- Click on Quick Launch under Look and Feel
- Remove all the junk links
- Add links to each of the modules we added
Step 10: Create a SharePoint Project Site Template (your own SharePoint Team Site Template)
Now that we create a project site – we need to be able to replicate it for all of future project sites. To do that, we need to create a template out of it. Follow these instructions to create a template based on our project site:
- Go to Site Settings
- Under Site actions, click on Save Site as a Template
- Fill out the details on the screen
- Click OK
Anytime you need to create a project site based of the template, follow these steps:
- Go to the top level site under which all project sites reside
- Go to Site Contents
- Under Subsites, click on New Subsite
- You will be prompted to enter details which you did before when we created this project site. However, if you click on Custom Tab, you will notice the template we just created. Choose it.
- Hit Create
- Your new project site based on a template is now created!
Advanced SharePoint configuration of SharePoint Project Site or SharePoint Team Site
Believe it or not, all the 10 steps we covered above are just the basics. There is lot of additional customization you can do to take your SharePoint Project or SharePoint Team Sites to the next level. Below is a summary of more advanced customization that I typically setup for my clients based on their requirements (of course all code-free and out of the box):
SharePoint Project Dashboard
One of the most frequent requests that I get is an ability to create some sort of dashboard by pulling certain content from an existing project or team site. For example, in some cases you might want a snapshot from all the project sites of all the project tasks that are still outstanding. Or you want to quickly access all the budget documents or project charters of all your projects. Luckily, there is a way to achieve this. There is a web part in SharePoint called Content Query Web Part (CQWP). And since we relied on metadata when creating our project or team sites, you can surface up necessary information using CQWP based on certain filter/criteria.
Sync SharePoint Task List with MS Project
Another very common request. MS Project is a really powerful tool – but let’s be honest, it is complicated to use and has a long learning curve. I spent 15 years in Project Management and I never burdened my team with using this not so friendly tool. The SharePoint Task web Part we have setup above empowers your team members and allows them to use a “lighter” version of Project Scheduling Software by filling out drop-down choices online and not worrying about “fancy stuff” like task dependencies, resources allocations, etc.
However, if you have a complex project or just a hard-core Project manager – you might want to use advanced/extend capabilities of MS Project. Luckily, there is an easy out of the box way to sync Project Task web Part and MS Project. Some minor configuration and mapping is required if you are using custom columns/project properties.
Project Risk Register in SharePoint
You can also combine the power of metadata (SharePoint columns) and Calculated column functionality in SharePoint and have a column value be based on some mathematical formula involving other columns. Project Risk Register is a great example of a log that you can move from Excel to SharePoint. You can set it up such that you can calculate let’s say your Risk Rating based on weight and risk score.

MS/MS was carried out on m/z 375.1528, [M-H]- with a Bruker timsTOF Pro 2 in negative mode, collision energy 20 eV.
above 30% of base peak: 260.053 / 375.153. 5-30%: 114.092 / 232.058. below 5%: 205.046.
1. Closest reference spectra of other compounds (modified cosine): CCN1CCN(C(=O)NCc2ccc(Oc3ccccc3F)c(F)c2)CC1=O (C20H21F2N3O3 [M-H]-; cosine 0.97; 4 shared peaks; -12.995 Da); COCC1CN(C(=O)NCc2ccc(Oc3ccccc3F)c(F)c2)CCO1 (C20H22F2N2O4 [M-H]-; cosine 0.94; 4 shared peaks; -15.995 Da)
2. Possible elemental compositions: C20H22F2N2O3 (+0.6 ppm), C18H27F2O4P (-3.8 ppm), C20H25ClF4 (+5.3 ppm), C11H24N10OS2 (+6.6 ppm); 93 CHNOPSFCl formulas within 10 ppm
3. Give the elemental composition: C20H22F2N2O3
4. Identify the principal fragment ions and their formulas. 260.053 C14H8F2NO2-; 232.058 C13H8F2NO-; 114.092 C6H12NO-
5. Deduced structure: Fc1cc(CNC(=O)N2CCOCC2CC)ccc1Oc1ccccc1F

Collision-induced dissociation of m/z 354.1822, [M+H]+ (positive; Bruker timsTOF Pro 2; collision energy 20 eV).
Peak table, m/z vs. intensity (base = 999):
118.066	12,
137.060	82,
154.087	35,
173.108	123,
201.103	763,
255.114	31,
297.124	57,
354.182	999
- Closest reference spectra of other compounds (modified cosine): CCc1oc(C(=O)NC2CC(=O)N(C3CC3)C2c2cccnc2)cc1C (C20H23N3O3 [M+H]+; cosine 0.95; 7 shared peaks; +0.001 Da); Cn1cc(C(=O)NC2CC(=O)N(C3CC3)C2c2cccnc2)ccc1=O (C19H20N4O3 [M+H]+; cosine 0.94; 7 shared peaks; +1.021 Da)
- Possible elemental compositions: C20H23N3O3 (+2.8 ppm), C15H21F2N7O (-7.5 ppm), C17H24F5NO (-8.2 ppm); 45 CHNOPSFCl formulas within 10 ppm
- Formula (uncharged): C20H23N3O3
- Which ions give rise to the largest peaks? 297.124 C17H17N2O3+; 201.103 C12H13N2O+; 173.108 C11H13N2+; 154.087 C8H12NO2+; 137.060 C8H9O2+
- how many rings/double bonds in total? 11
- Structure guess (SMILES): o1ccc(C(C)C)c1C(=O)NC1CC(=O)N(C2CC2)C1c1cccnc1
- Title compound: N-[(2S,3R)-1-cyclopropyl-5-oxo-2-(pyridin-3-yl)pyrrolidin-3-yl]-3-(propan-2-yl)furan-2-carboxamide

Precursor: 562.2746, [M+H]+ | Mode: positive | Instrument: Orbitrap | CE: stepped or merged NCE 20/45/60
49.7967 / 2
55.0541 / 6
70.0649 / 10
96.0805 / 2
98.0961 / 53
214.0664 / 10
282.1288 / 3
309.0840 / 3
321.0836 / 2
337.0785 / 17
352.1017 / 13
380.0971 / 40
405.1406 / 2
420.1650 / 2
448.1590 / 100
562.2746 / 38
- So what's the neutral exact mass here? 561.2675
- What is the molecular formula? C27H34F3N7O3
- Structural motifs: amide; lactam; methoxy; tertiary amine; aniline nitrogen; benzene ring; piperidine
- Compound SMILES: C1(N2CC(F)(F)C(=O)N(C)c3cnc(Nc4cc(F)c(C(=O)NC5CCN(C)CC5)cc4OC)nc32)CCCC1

SharePoint External Sharing
With the transition of SharePoint to the “cloud”, Microsoft has made external sharing of content in SharePoint available to the masses. Unfortunately, external sharing in SharePoint is very confusing, cumbersome to setup and maintain. SharePoint external sharing will be improved in next major release of SharePoint (SharePoint 2016). SharePoint External Sharing can still be setup, but to do it right, requires great discipline, governance and user training (the last thing you want is to inadvertently share content from your SharePoint Project or Team Site that you did not intend to share
Change Request Log in SharePoint
Very similar to Risk Register List above, you can create Custom List in SharePoint and convert those Excel logs that you have and surface up on SharePoint.
Calendar Color Coding
If you want to get fancy with color-coding, you can create multiple categories (i.e. time off, project milestone dates, etc.) and then display all categories on one calendar using overlay function (you can google instructions on how to do this). This will allow you to view different calendar categories in their respective colors. Not really necessary for a project site, but looks cool!
Calendar sync with Outlook
If need be, Calendar information can be synchronized with user’s Microsoft Outlook calendar.
Need help with SharePoint?
As an independent SharePoint & Office 365 Consultant and certified Project Management Professional (PMP), I help small businesses and non-profits unlock the power of SharePoint so they can improve the bottom-line business results.
My code-free, out-of-the-box SharePoint solutions include: SharePoint/Office 365 Migration, Document Management and Training to small businesses and non-profits. As an independent consultant who works virtually and remotely, my services cost a fraction of what you typically would pay SharePoint consulting firms.
Contact me at email@example.com if you need help with SharePoint/Office 365 in your organization.